Schools in Northern Ireland are teaching too much Christianity as part of religious education, the high court has heard.
The laws requiring faith-based Christian religious education (RE) and collective worship in schools in Northern Ireland has been challenged by a non-religious family in Belfast who argue Christianity is being wrongly prioritised in the classroom.
The father and daughter bringing the legal challenge claim a favouring of Christianity discriminates against others faiths and is a violation of human rights.
"The arrangements for religious education are not compatible with the convention because they lack pluralism and involve proselytising the Christian faith.
"There is a privileging of Christian religious education to such an extent that it is in practice the exclusive form of religious education in controlled primary schools.
"Secondly, the education is not neutrally presented as merely learning about the Christian faith, but it is also seeking to promote and encourage in children Christian practice and Christian belief," the court heard.
The core syllabus for RE in Northern Ireland was devised by representatives of its four largest Christian denominations in Northern Ireland (Roman Catholic, Presbyterian, Anglican and Methodist) and covers the revelation of God, the Christian Church and (Christian) morality.
While a world religions section has been introduced for pupils aged 11 to 14 and schools are permitted to teach material outside of the core syllabus, its argued many schools teach from a weighted Christian perspective.
Rev Stephen Terry, chair of the Accord coalition tells Premier a balanced syllabus is vital to a tolerant and inclusive society.
"We live in a multicultural society, with different ideas, different approaches, different faith systems, all equally valid, and all trying to get to some form of understanding of religious truth.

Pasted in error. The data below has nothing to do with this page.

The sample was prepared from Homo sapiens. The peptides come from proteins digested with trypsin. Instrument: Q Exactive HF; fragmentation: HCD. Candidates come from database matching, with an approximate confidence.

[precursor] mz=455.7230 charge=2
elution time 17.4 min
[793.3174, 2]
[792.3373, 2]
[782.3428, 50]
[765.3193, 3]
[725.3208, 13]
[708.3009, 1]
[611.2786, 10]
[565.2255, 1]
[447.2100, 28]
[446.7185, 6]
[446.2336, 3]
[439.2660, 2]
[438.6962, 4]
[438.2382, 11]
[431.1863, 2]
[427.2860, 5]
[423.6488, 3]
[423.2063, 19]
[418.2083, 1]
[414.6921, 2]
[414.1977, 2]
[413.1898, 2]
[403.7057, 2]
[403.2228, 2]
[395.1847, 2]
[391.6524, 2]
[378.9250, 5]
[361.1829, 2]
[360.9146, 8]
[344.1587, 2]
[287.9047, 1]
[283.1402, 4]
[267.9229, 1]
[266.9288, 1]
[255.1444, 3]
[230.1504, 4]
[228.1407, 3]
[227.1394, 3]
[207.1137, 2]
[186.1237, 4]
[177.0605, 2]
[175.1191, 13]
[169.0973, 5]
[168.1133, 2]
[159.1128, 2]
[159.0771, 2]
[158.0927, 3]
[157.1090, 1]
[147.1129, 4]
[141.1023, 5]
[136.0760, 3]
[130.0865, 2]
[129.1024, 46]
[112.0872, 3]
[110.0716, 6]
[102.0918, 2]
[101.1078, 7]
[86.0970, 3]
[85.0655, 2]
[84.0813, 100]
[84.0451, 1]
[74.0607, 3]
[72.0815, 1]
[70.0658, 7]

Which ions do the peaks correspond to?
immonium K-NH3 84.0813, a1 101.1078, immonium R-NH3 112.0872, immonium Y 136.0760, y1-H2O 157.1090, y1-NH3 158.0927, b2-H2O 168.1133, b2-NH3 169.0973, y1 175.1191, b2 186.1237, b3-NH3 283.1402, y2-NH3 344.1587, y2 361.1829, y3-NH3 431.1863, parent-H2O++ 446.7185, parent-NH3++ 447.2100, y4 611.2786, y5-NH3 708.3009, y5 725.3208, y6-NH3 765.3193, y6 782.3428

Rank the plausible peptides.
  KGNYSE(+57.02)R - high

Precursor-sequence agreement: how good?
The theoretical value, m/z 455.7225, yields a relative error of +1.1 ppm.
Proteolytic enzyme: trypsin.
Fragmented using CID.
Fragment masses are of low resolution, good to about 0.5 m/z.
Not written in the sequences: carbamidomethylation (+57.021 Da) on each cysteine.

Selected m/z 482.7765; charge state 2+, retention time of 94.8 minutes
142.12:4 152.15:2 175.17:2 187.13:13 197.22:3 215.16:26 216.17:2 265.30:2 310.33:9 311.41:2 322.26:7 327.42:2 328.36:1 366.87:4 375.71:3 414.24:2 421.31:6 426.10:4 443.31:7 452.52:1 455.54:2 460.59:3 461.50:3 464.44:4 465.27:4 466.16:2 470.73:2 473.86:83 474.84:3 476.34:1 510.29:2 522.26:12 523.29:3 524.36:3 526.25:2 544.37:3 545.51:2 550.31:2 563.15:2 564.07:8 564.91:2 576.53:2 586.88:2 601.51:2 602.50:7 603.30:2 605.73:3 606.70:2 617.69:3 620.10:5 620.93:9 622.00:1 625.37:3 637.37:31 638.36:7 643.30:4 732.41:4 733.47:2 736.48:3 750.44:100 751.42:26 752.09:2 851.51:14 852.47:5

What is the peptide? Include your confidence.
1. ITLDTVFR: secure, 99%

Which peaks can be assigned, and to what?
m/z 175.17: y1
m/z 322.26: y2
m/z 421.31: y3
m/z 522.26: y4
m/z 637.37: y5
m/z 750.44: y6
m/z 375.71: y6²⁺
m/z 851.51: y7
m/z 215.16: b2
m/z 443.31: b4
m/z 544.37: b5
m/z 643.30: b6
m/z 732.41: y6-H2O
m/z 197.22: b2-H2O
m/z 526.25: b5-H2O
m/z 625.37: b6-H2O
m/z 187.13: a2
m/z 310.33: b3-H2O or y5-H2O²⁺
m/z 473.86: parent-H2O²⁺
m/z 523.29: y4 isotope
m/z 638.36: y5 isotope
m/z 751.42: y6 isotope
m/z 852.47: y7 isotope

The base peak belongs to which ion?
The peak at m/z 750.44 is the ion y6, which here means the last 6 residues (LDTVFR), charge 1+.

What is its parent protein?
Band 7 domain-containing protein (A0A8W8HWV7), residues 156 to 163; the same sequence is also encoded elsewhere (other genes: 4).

"Any balanced education, whatever your personal views may be, have to take account of the existence of these different approaches, and have to give them a fair hearing in a child or a young person's education."
Rev Terry raised concerns that lacking a well-rounded religious education could encourage "the extreme evangelical perspective that there is one way only and it's our way."
"You need to give a fair hearing and have respect for those who start from different points," he added.
A 2018 report from the Religious Education Council for England and Wales suggested that while Christianity is a vital subject within RE, the varied lived perspective of all faiths and none needs to be better explored.
Deputy chair Ed Pawson told Premier RE should embrace world views and is not a place for Christian evangelism.
"Pupils needs to be able to see themselves in the lessons they are learning, especially about beliefs and values.
"Schools shouldn't be proselytising."
The case is being brought against the Department of Education.